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bird’s reproductive system was not behaving normally. The eggshell consists of two layers instea
d of one as in normal, healthy bird eggs, indicating the egg was retained too long inside the abdomen, Bailleul said.
This condition occurs in living birds as a result of stress. Unlaid eggs may be coated with a second laye
r, or sometimes more, of shell. This abnormality has also been documented in sauropod dinosaurs, and in fossil and living turtles.
In addition, the eggshell was extremely thin, thinner than a sheet of paper, and did not have the proportions of a healthy egg, Bailleul said.
hina’s civil aviation regulator has temporarily stopped issuing airworthine
ss certificates for Boeing 737 Max 8s because of safety concerns, a move an expert said will bring huge economic losses to Boeing.
Two Boeing 737 MAX 8s have crashed in the last five months. All 157 pa
ssengers and crew members of a 737 MAX 8 operated by Ethiopian Airlines died on Mar 10, includi
ng eight Chinese nationals. In October, the same model of plane, operated by Lion Air, went down over the Java Sea, killing 189.
Beijing’s new international airport finished its flight inspections on Sunday, 19 days ahead of schedule, according to the civil aviation authority.
At 10:20 am, an aircraft taking off from Beijing Capital Internation
al Airport in the northeastern part of the city landed smoothly on the northern run
way at Beijing Daxing International Airport. The Civil Aviation Administration’s North China Regional Bu
reau called the event a “successful completion” in a news release, referring to its series of flight inspections.
The inspections, which lasted for 34 days, started on Jan 22 and were suppo
sed last until March 15 to cover the airport’s four runways, six landing systems, lighting facilities and other services.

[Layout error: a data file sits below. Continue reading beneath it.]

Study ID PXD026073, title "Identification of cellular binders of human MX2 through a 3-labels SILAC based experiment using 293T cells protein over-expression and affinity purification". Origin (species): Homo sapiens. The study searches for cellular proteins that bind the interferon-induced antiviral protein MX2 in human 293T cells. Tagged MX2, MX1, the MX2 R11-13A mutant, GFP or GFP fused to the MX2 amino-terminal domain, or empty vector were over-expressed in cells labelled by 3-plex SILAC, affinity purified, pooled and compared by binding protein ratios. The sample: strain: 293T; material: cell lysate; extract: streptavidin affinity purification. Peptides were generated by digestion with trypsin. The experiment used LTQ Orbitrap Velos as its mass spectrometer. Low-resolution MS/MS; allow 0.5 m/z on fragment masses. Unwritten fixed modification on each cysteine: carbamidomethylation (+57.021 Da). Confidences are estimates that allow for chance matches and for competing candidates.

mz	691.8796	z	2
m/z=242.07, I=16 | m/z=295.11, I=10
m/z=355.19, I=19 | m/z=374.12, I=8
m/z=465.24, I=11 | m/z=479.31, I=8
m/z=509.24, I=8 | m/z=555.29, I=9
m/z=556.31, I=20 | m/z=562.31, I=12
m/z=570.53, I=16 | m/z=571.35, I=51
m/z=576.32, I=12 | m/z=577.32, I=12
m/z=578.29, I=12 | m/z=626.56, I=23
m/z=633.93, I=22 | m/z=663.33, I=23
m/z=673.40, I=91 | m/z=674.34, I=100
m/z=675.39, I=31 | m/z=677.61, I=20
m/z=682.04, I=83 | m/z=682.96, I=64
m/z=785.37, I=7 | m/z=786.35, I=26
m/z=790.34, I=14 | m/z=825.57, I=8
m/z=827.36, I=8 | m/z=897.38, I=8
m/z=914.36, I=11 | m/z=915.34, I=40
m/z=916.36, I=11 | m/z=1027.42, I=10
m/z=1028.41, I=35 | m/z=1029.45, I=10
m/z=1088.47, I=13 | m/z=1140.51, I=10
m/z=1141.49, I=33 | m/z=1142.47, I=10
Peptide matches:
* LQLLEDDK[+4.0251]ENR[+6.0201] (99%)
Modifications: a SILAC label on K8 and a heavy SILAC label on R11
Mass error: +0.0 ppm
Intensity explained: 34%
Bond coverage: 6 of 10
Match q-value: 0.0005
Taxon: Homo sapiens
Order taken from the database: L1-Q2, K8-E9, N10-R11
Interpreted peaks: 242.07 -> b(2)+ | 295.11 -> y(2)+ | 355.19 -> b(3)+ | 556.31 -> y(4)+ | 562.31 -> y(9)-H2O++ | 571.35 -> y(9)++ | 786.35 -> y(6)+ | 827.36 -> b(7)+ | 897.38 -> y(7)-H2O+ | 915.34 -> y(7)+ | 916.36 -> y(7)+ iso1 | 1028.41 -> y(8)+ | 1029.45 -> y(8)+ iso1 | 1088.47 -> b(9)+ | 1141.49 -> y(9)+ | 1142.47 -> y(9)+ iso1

Flight inspections, which all airports must undergo before opening, are designed to ensure the airport’s flight pro
cedures and aviation navigational aids will be ready for operation, according to the news release.
Daxing airport is scheduled to be completed by June 30 and enter commercial operation before Sept 30.
On February 23, humanitarian aid will enter Venezuela one way or another,” the country’s self-declared president Juan Guaido d
eclared earlier this month. But not so fast — President Nicolas Maduro, who won reelection in a widely-criticized vote last year, has pr
omised to block the supplies, and organizations including the Red Cross and United Nations have refused to help.
The slow advance of aid toward impoverished Venezuela has become a proxy measure of
the power struggle between its two rival presidents. At the same time, there is little doubt that the Ve
nezuelan people are in need of help. So why is it so hard to agree on aid?
What is happening?
Venezuela is dealing with the worst economic crisis in its history. One
in 10 Venezuelans are undernourished, and the economic crisis has triggered an exo
dus of at least three million people, according to the International Organization of Migration.
Venezuela closes key maritime, air borders with neighbors amid growing aid crisis
Guaido has thrown all his weight behind a “humanitarian channel” that would bring tons of mu
ch-needed aid from foreign countries into Venezuela. But the plan isn’t just benevolent — it’s als
o a direct jab at Maduro, who for years has denied that a humanitarian crisis was happening in Venezuela.
”The impact of the humanitarian aid is highly political,” admits Jua
n Miguel Matheus, an MP for the opposition. “Our first and primary goal is to provide relief for
the Venezuelan population, but after that, with this move we want to checkmate Maduro.